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Am Fam Physician. 2010;82(2):102

Original Article: Polycystic Ovary Syndrome [Clinical Evidence Handbook]

Issue Date: September 15, 2009

to the editor: In the Clinical Evidence Handbook on polycystic ovary syndrome (PCOS), the author discusses the off-label use of finasteride (Propecia) to reduce hirsutism in patients with PCOS. It should be emphasized that finasteride is not indicated for use in women, and is classified by the U.S. Food and Drug Administration as pregnancy risk Category X. According to the finasteride product information: “Abnormalities of external male genitalia were reported in animal studies. Pregnant women are advised to avoid contact with crushed or broken tablets.”1 Many patients with PCOS suffer from infertility; however, many of these patients regain fertility as a result of their medical treatments. Women who choose to take finasteride for hirsutism related to PCOS should be informed of the potential risks associated with this treatment and take precautions to prevent an unplanned pregnancy.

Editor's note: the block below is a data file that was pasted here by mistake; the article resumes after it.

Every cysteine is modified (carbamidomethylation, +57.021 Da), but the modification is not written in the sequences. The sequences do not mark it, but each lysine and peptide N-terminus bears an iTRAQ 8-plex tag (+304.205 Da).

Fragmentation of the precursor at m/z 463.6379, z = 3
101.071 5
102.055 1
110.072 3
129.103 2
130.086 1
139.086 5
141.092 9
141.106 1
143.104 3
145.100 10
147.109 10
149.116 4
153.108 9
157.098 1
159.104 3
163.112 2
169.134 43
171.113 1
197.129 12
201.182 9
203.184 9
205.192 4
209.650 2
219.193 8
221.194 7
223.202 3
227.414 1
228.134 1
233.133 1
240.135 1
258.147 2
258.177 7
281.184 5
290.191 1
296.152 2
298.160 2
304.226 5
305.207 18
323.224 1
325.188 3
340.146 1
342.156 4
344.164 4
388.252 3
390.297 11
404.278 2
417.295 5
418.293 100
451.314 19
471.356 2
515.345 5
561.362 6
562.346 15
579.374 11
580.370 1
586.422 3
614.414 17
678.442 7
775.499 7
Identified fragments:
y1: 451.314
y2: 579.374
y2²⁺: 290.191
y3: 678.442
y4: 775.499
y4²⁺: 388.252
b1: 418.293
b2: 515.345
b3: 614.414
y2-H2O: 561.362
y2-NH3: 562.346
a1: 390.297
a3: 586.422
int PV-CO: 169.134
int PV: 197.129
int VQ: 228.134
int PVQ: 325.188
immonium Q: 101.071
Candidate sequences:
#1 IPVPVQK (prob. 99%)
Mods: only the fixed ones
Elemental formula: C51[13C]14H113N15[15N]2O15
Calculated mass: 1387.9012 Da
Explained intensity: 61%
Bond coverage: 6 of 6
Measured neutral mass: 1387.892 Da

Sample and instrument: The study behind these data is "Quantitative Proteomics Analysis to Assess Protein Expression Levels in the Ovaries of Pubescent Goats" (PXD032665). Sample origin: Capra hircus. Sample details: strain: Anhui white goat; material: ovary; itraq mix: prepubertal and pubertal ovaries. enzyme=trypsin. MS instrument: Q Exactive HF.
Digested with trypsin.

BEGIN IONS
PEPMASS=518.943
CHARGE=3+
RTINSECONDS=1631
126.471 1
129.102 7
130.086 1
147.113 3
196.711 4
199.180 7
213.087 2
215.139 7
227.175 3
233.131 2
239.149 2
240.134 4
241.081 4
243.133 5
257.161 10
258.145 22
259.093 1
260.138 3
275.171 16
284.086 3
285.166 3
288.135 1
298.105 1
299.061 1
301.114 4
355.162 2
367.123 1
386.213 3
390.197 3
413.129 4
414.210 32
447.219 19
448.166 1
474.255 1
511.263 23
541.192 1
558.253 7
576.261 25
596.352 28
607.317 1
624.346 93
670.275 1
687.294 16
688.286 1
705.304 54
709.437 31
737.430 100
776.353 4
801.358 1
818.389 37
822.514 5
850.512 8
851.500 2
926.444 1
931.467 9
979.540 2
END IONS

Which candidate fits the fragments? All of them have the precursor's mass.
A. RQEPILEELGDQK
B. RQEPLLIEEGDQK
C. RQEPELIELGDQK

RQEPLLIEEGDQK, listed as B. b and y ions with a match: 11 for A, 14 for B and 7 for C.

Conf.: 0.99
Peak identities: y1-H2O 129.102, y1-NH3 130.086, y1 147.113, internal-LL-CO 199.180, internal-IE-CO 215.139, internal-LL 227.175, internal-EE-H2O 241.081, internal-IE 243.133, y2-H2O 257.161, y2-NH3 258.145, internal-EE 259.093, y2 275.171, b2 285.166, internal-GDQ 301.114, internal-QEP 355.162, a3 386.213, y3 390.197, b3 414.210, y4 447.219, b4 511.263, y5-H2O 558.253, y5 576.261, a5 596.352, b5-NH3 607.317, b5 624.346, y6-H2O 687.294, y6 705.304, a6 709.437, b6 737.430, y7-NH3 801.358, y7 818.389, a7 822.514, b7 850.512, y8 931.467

In reply: Thanks to Dr. Keller for his recent letter regarding the safety of finasteride (Propecia), and particularly the lack of specific reference to the risks of taking an antiandrogen medication in women at risk of pregnancy, and the concomitant risks to a male fetus. Dr. Keller is, of course, correct. The prescription of finasteride to women of child-bearing age should be accompanied by counseling on the use of effective contraceptive methods.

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This series is coordinated by Kenny Lin, MD, MPH, deputy editor.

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